That's why I'm questioning really expensive tuners, and it's interesting to get varying opinions on this!

I have just now replaced an accuphase T-105 with an accuphase T-101, bought for about 350 usd. Wow, what a difference, even on highly compressed pop-stations. One do not have to spend megabucks on FM-tuner, but it is worth to buy a good old analog tuner. I listen a lot FM-tuner, mostly a local classical music radio-station. Live concert broadcasts are really very nice and very enjoyable. Life broadcast has somehow more soul than many extensively processed lifeless cds.
Jeffb, the wisest post I have read in years. Some will call it a rant, I call it spot on.

How about your view of other aspects of sound reproduction and high-end equipment?
i spent micro-bucks on my tivoli #3 radio. i added the stereo speaker, and split the subwoofer output in two so i have two sub's as well. i have this four piece system arranged on either side of my bed. i get alot of stations, especially late at night, by moving the tuning knob VERY slowly across the dial. we have two university based stations, NPR, an indie-jazz station, and just got a 24/7 classical station with a VERY strong and clean signal (miami,fla.). i am partially disabled, so after dinner and cleaning up the kitchen i am VERY tired, and brush my teeth and lie down for a nap. when i wake up there are my half-dozen primo stations to choose from, with ALOT, trust me on this, to listen to- specialty radio shows from news, music, music commentary, record reviews, beethoven, prog-rock, heavy metal, the BBC... i could go on and on. one guy does big band from the late 30's thru' the early 60's, with alot of recorded radio shows from the 40's and 50's. if i get bored with his show i switch over to WVUM and listen to Ornette Coleman, Mingus, etc.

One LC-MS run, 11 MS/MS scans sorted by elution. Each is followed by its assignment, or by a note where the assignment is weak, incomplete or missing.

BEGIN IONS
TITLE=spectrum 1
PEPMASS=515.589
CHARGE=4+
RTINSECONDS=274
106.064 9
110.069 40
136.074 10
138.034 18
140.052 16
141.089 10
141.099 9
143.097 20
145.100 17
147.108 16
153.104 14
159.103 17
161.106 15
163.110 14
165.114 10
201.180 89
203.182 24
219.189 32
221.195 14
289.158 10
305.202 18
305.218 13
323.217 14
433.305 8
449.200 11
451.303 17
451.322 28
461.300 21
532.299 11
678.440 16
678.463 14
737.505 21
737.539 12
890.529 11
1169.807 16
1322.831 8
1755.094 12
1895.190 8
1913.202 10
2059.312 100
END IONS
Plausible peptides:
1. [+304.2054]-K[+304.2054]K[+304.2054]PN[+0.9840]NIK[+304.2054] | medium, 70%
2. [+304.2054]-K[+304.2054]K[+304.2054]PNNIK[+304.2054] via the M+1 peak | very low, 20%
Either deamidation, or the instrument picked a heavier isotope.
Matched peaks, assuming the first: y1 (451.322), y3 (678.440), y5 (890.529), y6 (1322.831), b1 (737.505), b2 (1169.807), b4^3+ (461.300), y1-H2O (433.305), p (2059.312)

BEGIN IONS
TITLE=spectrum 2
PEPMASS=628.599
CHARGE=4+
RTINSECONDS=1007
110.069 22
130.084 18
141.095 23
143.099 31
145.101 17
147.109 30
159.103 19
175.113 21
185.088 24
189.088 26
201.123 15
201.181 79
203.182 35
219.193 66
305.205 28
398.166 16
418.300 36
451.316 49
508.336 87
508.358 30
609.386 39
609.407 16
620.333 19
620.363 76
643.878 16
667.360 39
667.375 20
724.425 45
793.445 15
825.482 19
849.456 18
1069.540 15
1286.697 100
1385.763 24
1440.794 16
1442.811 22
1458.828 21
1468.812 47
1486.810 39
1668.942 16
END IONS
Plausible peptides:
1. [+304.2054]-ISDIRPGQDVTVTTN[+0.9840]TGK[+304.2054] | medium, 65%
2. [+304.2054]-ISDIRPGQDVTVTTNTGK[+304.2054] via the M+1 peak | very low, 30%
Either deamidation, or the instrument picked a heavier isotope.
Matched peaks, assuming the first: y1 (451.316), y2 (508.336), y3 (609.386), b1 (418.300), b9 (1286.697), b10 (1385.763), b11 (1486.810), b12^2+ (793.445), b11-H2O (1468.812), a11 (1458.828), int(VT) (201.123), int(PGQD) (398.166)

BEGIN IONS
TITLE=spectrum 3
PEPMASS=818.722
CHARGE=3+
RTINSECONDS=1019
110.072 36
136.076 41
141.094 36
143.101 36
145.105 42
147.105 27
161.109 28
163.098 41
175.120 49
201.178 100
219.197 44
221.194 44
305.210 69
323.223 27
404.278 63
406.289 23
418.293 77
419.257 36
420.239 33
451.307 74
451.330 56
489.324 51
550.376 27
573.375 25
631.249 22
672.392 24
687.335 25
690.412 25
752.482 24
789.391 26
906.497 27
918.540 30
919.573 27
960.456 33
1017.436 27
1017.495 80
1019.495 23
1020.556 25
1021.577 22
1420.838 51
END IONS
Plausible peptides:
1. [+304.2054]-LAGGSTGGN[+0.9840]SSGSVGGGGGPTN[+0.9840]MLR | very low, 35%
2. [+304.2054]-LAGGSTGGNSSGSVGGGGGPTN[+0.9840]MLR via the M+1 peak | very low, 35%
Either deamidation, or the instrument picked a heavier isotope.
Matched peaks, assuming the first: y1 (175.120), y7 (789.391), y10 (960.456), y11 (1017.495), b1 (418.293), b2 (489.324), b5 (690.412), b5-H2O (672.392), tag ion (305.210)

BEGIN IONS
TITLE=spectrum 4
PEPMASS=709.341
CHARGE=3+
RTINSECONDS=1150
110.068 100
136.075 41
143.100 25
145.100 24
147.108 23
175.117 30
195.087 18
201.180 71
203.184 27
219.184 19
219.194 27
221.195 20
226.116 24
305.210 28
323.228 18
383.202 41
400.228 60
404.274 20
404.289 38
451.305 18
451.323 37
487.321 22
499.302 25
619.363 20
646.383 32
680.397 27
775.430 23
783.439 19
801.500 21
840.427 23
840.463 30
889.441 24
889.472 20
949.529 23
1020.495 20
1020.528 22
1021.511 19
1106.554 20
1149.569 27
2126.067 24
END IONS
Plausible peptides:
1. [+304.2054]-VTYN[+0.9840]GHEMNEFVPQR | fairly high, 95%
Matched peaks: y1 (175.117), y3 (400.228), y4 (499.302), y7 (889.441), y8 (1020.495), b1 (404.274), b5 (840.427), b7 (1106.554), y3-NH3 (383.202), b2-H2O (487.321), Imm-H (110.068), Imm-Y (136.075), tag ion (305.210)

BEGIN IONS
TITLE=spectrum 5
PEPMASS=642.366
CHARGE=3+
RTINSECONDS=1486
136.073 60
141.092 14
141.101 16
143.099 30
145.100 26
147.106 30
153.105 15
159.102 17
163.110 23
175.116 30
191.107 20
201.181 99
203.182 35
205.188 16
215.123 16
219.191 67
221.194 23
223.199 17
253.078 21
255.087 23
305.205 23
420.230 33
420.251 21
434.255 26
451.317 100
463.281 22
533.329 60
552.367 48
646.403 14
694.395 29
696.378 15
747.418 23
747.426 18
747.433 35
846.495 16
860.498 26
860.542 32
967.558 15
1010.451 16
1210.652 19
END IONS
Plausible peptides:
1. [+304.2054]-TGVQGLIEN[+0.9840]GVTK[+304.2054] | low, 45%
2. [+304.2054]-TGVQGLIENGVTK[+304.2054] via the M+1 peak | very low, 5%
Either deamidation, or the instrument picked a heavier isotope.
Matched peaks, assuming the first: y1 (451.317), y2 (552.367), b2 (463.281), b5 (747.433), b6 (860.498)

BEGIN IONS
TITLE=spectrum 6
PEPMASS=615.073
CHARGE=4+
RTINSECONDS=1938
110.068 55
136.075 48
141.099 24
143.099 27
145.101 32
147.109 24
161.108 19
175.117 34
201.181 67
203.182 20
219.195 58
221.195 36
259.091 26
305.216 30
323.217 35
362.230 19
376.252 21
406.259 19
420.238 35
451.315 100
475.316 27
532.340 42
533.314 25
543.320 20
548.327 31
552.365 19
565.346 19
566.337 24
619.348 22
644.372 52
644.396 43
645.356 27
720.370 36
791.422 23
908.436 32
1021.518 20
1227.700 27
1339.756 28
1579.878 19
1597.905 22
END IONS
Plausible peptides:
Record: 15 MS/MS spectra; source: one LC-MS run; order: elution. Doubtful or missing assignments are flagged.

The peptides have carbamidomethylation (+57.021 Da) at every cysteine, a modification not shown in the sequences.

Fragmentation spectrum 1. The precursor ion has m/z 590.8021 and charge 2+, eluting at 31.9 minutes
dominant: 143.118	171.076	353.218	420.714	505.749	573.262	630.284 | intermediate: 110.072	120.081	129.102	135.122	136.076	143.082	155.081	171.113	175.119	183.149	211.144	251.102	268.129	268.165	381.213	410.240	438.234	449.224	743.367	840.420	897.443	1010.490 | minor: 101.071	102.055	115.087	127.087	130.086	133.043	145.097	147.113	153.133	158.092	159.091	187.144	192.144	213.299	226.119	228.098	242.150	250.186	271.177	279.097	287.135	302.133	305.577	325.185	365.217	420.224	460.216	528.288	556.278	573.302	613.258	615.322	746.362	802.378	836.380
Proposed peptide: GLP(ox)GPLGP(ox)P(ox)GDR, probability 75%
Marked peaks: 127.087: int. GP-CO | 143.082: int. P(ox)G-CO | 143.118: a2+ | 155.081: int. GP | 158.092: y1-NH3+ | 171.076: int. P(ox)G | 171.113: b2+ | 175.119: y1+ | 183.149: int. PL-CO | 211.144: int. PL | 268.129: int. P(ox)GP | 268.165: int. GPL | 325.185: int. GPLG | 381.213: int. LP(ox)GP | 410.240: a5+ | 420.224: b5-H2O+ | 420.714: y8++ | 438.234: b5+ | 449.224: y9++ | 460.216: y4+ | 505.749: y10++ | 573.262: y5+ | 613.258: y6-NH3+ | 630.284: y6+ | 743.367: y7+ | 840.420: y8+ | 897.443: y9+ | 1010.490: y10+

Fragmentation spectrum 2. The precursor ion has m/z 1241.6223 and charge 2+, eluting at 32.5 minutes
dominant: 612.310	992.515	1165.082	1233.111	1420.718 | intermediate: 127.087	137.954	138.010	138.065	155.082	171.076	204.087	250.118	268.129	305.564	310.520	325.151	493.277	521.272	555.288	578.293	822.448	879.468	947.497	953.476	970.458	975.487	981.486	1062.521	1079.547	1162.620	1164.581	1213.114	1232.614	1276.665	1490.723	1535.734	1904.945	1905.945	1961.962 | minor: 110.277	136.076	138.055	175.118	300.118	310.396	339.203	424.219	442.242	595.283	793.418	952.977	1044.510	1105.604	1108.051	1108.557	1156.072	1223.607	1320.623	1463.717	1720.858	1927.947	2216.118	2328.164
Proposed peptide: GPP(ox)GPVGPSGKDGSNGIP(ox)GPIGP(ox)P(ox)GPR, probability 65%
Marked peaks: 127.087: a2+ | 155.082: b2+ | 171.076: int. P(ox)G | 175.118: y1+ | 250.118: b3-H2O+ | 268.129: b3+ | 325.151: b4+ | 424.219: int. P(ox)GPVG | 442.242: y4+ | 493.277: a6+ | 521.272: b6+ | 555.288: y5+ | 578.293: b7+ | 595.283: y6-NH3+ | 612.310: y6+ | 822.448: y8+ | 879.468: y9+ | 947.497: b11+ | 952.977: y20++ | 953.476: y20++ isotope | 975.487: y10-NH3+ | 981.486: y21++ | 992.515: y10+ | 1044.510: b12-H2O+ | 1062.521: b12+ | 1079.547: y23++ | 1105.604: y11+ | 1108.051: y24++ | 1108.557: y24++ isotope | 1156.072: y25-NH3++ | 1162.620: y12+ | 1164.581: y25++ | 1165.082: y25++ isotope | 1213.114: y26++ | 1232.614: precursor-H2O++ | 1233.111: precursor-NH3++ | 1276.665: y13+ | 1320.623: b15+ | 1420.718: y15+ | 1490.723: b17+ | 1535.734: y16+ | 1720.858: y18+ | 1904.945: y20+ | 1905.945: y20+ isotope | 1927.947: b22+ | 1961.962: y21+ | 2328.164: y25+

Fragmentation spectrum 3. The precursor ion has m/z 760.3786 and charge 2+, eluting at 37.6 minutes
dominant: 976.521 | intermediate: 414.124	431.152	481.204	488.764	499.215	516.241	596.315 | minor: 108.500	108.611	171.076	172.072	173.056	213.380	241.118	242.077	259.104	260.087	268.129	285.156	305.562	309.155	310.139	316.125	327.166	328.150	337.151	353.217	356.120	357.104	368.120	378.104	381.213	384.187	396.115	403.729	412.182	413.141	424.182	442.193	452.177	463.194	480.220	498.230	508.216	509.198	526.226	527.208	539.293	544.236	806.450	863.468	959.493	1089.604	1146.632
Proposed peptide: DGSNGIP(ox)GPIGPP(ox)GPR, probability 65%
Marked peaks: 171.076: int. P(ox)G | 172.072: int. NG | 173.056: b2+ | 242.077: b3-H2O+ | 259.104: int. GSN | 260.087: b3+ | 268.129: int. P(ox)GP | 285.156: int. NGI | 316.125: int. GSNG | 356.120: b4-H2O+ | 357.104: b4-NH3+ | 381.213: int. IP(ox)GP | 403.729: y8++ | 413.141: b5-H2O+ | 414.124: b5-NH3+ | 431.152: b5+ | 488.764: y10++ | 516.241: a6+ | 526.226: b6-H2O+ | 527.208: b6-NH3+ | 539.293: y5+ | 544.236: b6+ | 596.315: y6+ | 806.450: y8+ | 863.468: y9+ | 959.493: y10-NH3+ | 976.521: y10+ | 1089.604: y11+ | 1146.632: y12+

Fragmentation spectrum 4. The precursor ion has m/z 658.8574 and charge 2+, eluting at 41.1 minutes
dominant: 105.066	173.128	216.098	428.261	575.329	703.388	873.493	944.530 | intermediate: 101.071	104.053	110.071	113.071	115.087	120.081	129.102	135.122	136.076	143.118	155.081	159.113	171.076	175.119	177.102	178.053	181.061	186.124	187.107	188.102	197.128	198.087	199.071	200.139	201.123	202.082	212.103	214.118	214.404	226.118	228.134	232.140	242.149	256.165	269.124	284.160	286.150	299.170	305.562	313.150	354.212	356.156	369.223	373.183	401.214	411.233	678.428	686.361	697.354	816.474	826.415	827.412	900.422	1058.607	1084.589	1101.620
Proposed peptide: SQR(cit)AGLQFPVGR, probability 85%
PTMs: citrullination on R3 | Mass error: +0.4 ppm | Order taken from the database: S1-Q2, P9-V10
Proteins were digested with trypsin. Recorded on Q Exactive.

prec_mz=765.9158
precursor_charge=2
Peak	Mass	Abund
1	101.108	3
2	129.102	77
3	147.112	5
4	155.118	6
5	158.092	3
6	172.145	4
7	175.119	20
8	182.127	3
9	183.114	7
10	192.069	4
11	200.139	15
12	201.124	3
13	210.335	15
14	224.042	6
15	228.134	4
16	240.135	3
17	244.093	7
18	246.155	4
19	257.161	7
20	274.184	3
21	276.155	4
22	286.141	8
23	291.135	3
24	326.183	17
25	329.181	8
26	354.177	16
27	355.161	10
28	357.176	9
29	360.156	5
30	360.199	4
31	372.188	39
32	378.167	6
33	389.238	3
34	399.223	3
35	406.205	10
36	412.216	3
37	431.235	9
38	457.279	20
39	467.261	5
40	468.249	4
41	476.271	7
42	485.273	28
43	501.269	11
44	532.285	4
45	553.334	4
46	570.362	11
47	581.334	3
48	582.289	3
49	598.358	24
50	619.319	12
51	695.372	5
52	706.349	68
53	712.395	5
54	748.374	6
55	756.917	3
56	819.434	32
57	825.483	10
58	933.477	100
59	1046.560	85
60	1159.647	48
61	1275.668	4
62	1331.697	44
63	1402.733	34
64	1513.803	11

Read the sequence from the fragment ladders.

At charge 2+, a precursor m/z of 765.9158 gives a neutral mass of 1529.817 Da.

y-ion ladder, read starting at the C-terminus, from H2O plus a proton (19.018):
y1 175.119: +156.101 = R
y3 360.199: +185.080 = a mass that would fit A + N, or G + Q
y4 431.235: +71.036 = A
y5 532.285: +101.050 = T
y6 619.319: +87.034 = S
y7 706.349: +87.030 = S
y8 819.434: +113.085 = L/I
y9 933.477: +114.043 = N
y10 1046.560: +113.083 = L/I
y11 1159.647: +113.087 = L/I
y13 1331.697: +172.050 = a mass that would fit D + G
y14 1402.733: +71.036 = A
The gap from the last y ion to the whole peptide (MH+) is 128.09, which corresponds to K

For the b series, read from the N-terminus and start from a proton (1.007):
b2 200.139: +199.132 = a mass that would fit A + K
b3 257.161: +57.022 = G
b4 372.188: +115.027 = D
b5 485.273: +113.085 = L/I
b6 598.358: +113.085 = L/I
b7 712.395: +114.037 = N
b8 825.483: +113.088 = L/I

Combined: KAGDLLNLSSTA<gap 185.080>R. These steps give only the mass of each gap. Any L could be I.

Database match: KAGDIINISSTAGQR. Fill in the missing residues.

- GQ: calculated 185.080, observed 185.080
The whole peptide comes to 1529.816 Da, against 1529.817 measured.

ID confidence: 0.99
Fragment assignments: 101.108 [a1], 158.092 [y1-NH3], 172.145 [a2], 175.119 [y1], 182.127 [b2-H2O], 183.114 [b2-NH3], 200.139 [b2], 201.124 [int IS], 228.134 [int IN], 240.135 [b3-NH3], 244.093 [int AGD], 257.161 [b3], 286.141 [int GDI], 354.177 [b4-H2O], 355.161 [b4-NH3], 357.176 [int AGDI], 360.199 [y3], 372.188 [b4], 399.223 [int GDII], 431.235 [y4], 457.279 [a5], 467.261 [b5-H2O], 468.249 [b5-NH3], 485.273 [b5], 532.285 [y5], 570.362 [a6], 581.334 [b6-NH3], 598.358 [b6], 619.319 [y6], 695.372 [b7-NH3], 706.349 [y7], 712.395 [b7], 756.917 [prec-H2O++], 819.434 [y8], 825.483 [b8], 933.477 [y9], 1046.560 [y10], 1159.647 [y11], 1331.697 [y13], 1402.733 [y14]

the classical station plays a million peices i never heard of before, so this is a literal gold mine.
as for expensive tuners, i would have to agree that all you want is good reception, not dynamics and detail which is apparantly not there. but don't let that stop you from expanding your musical vocabulary. my radio has paid for itself a hundred times over, unlike my gigantic system in the living room- i just laid out $3,000 to repair a mono-block amp. my last amps went back to the manufacturer